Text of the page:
Ann Arbor: University of Michigan, 1969. Print. ISBN: 978-0393934328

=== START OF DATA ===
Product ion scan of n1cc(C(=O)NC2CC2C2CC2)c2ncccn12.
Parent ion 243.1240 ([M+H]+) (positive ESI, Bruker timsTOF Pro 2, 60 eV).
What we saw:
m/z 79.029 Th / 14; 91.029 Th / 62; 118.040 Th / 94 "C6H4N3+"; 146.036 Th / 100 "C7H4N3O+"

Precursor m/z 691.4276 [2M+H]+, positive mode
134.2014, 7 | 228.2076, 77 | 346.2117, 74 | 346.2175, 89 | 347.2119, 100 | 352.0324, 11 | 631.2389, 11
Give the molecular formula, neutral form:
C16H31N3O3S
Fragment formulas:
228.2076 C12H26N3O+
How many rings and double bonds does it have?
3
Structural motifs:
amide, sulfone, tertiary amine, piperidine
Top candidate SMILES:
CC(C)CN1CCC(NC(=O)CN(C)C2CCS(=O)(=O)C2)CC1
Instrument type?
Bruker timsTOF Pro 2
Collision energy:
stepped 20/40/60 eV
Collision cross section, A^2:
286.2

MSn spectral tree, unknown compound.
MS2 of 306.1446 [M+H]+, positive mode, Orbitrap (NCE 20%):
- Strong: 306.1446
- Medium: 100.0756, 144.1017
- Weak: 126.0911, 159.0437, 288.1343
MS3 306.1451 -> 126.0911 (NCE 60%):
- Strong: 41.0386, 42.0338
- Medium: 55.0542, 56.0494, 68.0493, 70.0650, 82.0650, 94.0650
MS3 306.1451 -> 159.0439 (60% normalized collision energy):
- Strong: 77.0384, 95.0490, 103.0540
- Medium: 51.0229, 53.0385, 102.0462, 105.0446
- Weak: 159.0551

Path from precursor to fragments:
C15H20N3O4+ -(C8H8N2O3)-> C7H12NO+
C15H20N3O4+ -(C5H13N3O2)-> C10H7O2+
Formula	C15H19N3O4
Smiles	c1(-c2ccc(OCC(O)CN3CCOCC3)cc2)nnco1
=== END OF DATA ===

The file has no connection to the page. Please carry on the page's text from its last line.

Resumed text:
Chapter 7 is entitled “Cities: The American Tragedy.” The main subject of this chapter is the observation that although the United States of American has been an urban nation for many years – when its economy is good and sufficient to support the basic needs of its people – why is it now that it is experiencing real or imminent disorder? The author’s purpose in this chapter is to argue that this is the most important question to answer right now because for so many years of inquiry about what could be the reason for this social chaos, still there is no sufficient answer that can be obtained. First, there were suppositions that the problem might be because of the dissolution of the Negro Family. Second, that economic deprivation and social disenfranchisement cause the unequal distribution of wealth causing social conflict across varying class patterns; and third, the assassination of the Martin Luther King, which established the perennial struggle between the White and the Black populations. One piece that the author to support his case is his claim about the Moynihan Report in which he argues that it is the termination of the Negro culture and the Negro Civilization that cause the disorders in the city.